No. 224 NAI DT S1801H

William T. Cosgrave to Ramsay MacDonald (London)

Dublin, 4 June 1924

Dear Mr. Prime Minister,

  1. I have given earnest consideration to your letter of yesterday1 in which you express the opinion that the interval which will elapse before you receive a report from the Judicial Committee of the Privy Council might profitably be employed, with the assistance of the Chairman of the Boundary Commission, in examining the general aspect of the problem with a view to seeing how far an agreed settlement is possible. I regret that I cannot accept this view for the reasons which I gave you on Saturday, namely, that such a course would be bound to afford opportunities for suggestions from one quarter or other of a departure from strict impartiality on his part, which would be a source of serious embarrassment in the judicial task which he is to undertake.
  2. The gravest apprehension is felt in Ireland regarding the manner in which Clause 12 of the Treaty has been canvassed. Since February last it would appear as if the terms of the Clause, viz., the wishes of the inhabitants[,] were to be subordinated to whims of persons in positions of authority and power. Further examination and approaches towards possible agreement in these circumstances would, of necessity, imply that the rights guaranteed by this Article are in jeopardy, and I have never had any authority to agree to any abrogation of the rights of the inhabitants as defined in the Article.
  3. You mentioned in the course of the discussion on Saturday last that you were in a position to show me your signature appointing the Chairman. I must say that in the opinion of my Government - with which I concur - the appointment should be immediately announced. There is a large amount of preliminary work to be done which could be undertaken forthwith. It is evident that a census of the wishes of the inhabitants must be taken before the Commission can settle down to consider the problems which they will finally have to determine. This census is purely a matter of machinery for the ascertaining of facts and statistics, so that they may be available for the Commission to work upon. The collection of this information is in the opinion of my Government a duty which should be undertaken at once by the Chairman in conjunction with our representative, and we have addressed an official despatch to Mr. Thomas on these lines.2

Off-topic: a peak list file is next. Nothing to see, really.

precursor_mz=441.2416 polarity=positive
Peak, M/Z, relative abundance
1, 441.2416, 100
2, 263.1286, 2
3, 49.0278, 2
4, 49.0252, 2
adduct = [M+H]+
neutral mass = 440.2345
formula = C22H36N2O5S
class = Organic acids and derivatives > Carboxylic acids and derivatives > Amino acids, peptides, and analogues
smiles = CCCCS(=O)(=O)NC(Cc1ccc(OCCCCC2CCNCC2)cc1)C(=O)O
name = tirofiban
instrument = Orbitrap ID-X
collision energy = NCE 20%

4. I cannot conclude without urging upon you most earnestly that the delay which has occurred in the setting up of the Commission is causing very grave anxiety and unrest in this country. I realise that you desire to obtain the best legal advice possible as to the steps His Majesty's Government must take to implement Clause 12, and I understand that the reference to a Judicial Committee on which it is proposed to have the Chief Justice of Australia as a member must entail delay, but it will be represented here publicly and otherwise, and will obtain some measure of credence, that the British Government must have known all along that Sir James Craig would decline to appoint his representative, and that the reference to the Judicial Committee is a device to cause further delay, and if possible to shelve the whole matter.
  5. This is the type of criticism which is most pronounced here and it is strengthened by the daily references to Conferences and solutions in which it is implied that the wishes of the inhabitants are to be ignored. The situation is fast becoming critical and I shall find it necessary in the very near future to give a day for discussion in the Dáil of the whole problem. I am very much concerned at the prospect of such a discussion and its possible outcome, unless some definite progress towards the operation of the Commission can be shown. Mr. Thomas wrote me on the 10th April3 that all the necessary steps had been worked out in advance. The position now is that delay follows delay, and if we point to the assurances which we have received we will be countered by an inquiry as to what tangible evidence of progress we can show. The immediate appointment of the Chairman and the starting of the work on the preliminaries would make matters much less difficult and would be regarded by our people as practical evidence that Article 12 is being fully carried out.

Yours sincerely,
[signed] L.T. MacCosgair

1Not printed.

2See above No.223

3Not printed.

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